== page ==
One of the solutions that the Obama administration came up with to help solve the housing crisis was the Home Affordable Modification Program (HAMP). It was designed to save homeowners from foreclosure. The Obama administration is now trying to revitalize this program to help the crisis that just won't go away.
Let's take a short walk back in time and see where HAMP came from and the success (or failure) of the program. It was first introduced in March, 2009; it was touted as the program that would help as many as 5 million borrowers. It was going to keep them from going into foreclosure and help the economy at the same time.
Congress allocated $45.6 billion to help financially troubled homeowners. But guess what - HAMP hasn't come close to helping that many homeowners. In fact, it's far from it. Fewer than 895,000 people have refinanced through this program. And of that $45.6 billion that was allocated to "help," HAMP has only spent $2.5 billion. HAMP is scheduled to end operations in late 2012.
The Investigator General of the Troubled Asset Relief Program (SIGTARP) has long been critical of the program and what it could accomplish. In March, 2011, Neil Barofsky, a special Inspector General for SIGTARP, testified in front of a congressional committee that HAMP's "failed trial modifications often leave borrowers with more principal outstanding on their loans, less home equity, depleted savings and worse credit scores." He added that there was "near universal agreement that the program has failed to meet its goals" and that "there is little reason to hope things will get better."
Data that has been released by the office of Senator Jim DeMint (a South Carolina Republican), shows that through the first quarter of 2011, the private sector has been more successful in moving homeowners through the loan modification process than the government. Yes, I said it - the private sector did a better job than the government; imagine that. According to DeMint's office, the private sector has completed about 9.8 million mortgage modifications from 2007 through the first quarter of 2011, whereas HAMP has only recorded about 500,000 during the same period.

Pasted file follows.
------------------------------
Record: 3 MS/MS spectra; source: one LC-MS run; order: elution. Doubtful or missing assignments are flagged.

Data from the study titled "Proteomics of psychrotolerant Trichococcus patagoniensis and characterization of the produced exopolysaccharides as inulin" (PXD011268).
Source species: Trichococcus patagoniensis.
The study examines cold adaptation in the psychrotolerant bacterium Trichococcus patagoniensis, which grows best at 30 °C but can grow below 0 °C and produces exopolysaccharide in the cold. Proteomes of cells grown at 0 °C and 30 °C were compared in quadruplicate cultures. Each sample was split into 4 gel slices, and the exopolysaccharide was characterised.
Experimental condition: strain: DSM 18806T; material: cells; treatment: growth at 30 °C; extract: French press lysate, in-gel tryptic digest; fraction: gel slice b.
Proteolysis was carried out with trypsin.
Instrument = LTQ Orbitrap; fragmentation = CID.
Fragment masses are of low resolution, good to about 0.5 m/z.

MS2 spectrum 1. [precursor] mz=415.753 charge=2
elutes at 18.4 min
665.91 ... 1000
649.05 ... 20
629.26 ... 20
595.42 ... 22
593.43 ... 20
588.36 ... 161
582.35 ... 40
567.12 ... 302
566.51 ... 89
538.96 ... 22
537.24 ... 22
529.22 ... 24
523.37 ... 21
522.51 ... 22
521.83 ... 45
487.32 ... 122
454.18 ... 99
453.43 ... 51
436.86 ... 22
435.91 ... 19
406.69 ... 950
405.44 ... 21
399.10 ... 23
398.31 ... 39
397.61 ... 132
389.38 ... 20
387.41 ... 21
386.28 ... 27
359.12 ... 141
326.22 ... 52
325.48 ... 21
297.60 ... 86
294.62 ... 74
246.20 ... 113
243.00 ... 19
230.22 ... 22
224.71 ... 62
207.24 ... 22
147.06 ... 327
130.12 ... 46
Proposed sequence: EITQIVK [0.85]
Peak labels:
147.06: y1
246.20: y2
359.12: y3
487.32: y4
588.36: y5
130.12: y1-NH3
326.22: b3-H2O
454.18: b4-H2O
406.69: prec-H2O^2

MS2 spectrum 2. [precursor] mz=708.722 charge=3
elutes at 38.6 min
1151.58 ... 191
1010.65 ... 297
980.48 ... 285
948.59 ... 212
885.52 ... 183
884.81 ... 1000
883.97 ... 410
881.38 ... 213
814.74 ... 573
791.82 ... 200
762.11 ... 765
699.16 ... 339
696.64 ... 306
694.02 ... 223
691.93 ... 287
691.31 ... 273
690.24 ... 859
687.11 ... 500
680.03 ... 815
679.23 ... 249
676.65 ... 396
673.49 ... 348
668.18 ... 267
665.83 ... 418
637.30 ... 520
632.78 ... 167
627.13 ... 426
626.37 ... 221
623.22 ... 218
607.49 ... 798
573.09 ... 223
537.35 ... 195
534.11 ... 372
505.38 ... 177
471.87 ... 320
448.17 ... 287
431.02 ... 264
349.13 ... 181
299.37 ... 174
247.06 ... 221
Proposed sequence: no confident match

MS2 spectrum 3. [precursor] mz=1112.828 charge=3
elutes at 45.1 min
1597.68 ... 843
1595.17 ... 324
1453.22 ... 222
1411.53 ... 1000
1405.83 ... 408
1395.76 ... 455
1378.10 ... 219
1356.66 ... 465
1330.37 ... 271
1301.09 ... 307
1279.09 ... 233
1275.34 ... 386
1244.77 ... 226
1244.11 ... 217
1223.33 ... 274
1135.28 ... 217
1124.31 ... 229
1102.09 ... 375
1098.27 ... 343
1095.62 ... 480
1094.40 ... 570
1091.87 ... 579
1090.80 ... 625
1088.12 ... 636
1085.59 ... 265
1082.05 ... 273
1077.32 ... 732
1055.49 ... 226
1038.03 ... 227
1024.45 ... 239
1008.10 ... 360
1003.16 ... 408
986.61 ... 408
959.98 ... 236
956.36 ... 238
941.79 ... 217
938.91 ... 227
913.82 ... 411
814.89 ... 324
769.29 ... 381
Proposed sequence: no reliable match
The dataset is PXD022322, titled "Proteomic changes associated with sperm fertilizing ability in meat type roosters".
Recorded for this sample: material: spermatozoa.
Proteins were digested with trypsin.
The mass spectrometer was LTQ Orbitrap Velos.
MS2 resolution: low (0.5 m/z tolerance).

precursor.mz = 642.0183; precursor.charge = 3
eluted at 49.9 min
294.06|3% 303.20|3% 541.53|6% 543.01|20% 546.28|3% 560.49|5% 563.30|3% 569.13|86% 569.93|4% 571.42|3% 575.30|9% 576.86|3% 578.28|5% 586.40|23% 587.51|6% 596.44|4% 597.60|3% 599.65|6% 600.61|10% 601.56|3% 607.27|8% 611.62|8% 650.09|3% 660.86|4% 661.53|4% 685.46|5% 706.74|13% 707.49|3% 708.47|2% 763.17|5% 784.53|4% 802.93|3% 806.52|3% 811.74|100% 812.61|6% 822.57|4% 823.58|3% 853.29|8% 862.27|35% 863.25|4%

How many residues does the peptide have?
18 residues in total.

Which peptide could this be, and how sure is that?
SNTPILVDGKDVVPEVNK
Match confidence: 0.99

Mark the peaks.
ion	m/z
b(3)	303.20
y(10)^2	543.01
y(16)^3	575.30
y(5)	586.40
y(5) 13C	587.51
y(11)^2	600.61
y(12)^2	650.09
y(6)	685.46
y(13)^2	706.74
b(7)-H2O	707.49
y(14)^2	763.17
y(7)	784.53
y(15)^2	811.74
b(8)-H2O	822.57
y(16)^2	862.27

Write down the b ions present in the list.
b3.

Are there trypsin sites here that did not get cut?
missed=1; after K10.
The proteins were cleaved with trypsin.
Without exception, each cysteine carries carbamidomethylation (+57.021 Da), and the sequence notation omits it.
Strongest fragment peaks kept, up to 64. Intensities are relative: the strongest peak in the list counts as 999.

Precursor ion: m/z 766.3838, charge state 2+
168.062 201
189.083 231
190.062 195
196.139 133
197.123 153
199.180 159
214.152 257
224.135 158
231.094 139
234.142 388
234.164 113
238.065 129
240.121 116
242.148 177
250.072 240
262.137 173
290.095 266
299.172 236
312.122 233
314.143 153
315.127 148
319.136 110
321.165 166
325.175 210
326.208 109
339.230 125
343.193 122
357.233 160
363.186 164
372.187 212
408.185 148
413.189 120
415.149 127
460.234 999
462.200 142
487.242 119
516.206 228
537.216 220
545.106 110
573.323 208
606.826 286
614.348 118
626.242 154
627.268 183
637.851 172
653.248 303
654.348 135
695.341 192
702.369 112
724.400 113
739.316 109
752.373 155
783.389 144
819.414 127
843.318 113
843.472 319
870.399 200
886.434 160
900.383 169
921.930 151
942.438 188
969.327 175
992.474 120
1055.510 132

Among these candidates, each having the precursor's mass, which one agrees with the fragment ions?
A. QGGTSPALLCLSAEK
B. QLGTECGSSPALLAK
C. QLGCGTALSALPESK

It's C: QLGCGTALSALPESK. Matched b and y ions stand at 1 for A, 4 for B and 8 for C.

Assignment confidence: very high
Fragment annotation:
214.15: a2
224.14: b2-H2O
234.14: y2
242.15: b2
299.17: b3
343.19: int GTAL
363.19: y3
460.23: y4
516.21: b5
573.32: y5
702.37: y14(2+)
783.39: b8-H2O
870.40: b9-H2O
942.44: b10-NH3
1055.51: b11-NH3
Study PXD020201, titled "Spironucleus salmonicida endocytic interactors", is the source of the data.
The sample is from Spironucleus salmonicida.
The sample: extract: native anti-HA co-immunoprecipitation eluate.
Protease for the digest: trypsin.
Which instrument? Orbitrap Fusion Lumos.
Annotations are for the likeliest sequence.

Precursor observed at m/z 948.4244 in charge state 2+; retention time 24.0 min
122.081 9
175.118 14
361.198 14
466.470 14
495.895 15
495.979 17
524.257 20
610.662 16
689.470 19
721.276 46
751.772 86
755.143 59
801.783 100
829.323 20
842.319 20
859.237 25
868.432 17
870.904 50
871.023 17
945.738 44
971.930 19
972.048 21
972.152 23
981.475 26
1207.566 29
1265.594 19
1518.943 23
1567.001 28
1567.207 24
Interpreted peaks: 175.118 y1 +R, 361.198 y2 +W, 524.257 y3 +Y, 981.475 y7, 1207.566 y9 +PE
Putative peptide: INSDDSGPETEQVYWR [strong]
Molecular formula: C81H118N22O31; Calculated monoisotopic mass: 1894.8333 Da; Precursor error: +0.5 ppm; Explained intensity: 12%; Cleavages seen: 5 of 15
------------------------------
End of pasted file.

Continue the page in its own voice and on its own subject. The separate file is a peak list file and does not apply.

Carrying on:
So, since this program has been so successful (ha-ha), the Obama administration is attempting to revitalize it, by making some changes and streamlining some processes so that HAMP can have a greater impact. Here are some of the proposed changes:
1. Borrowers will no longer be excluded from the program if the amount owed on the loan is more than 25 percent greater than the home's value.
The rule, as it was before, excluded most responsible borrowers from taking advantage of the low interest rates if they lived in neighborhoods where home values dropped dramatically. Some of these homeowners that were underwater on their loans chose to let their homes fall into foreclosure because they no longer saw the point. This has become known as strategic default.
2. Loosening guidelines for government-backed loans.
This makes the loans available to more people and lessens the number of potential foreclosures. The program is voluntary to lenders and is only available to homeowners whose mortgages were sold to Fannie and Freddie on or before May 31, 2009. They must be current on loan payments, have no late payments in the last six months and only one late in the last 12 months.
3. Doing away with and/or reducing some risk-based fees and closing costs.
In some cases, this will eliminate the need to pay for a home appraisal because the program will rely on automated appraisals.
More detailed information will become available after November 15th.
The administration hopes that by allowing borrowers to refinance under this new set of criteria, it will double the number of borrowers. That's great and all, but it will still be much less than the 5 million the program was created to serve.